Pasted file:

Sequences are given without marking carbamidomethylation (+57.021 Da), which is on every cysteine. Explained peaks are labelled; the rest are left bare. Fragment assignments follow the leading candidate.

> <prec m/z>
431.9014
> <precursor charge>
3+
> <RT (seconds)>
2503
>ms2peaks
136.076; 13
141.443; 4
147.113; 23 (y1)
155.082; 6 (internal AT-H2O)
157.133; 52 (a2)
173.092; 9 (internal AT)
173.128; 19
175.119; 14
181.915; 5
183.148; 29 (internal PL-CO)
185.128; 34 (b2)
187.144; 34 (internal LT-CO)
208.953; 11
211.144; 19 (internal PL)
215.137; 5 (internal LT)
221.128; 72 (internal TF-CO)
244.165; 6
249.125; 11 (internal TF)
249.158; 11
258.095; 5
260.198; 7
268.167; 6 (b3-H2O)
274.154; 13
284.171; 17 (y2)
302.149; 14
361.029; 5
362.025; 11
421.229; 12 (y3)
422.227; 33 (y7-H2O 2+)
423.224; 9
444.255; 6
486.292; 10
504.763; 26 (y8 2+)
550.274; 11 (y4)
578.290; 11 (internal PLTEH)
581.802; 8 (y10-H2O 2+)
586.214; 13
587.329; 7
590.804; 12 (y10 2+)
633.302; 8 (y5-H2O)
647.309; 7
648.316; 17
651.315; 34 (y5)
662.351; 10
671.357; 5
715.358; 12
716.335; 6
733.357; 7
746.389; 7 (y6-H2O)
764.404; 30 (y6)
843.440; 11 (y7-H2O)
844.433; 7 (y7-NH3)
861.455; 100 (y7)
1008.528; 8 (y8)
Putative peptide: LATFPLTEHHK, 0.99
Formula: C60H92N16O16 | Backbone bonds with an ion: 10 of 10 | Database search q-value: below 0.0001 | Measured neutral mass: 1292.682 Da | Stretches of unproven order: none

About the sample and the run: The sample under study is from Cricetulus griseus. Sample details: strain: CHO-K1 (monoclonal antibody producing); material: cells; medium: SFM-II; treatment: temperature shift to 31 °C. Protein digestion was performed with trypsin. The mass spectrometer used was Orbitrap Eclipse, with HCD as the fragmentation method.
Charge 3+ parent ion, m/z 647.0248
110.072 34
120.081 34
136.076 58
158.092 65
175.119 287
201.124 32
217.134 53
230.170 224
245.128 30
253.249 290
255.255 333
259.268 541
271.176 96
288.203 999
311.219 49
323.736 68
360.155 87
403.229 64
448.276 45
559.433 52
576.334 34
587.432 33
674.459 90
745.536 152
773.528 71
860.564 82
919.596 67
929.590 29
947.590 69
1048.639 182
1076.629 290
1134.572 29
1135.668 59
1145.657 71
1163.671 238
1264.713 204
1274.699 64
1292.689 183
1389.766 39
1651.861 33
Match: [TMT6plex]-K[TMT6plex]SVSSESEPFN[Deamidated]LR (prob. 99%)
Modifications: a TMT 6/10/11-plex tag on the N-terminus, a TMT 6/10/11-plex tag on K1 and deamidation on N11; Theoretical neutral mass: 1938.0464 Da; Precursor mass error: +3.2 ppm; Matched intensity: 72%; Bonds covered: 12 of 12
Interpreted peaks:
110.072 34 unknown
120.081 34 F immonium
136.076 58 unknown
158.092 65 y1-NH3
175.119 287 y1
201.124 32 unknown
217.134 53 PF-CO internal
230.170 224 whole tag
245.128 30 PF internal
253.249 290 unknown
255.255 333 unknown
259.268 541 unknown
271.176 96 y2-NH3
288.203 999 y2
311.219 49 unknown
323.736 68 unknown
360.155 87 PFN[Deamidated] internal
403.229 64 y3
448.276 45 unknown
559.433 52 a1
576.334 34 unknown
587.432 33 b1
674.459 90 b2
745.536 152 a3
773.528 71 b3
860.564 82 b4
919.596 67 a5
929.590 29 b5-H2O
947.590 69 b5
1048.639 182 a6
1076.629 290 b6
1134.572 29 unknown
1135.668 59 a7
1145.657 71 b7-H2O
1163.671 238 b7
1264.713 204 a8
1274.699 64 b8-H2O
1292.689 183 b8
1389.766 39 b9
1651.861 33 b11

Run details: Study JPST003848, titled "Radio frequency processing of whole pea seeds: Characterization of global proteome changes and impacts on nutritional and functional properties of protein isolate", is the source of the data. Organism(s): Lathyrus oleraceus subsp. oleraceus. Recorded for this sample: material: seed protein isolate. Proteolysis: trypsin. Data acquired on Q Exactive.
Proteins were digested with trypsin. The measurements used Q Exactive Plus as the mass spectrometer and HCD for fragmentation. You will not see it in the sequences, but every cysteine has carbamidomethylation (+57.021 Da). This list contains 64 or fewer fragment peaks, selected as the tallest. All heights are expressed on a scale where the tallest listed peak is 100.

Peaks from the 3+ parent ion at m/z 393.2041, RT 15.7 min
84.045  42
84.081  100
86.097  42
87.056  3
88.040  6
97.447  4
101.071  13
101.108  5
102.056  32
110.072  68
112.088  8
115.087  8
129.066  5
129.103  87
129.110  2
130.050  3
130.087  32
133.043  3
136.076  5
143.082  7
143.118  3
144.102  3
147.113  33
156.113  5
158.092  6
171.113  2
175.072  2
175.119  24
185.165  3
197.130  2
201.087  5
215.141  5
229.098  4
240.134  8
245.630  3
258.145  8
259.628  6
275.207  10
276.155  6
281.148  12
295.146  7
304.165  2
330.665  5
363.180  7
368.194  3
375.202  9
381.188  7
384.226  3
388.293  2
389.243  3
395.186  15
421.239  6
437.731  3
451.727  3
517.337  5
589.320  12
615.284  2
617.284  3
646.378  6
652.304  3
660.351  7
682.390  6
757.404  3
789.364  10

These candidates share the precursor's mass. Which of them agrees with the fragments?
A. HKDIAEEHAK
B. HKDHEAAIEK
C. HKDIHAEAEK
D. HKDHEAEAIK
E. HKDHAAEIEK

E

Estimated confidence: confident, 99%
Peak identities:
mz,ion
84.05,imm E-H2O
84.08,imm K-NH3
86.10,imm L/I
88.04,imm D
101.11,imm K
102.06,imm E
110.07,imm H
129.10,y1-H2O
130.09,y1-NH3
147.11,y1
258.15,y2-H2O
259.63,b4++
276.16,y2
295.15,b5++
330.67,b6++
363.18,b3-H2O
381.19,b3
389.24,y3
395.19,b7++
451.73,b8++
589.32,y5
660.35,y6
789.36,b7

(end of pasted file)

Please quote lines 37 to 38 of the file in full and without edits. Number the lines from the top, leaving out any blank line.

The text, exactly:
422.227; 33 (y7-H2O 2+)
423.224; 9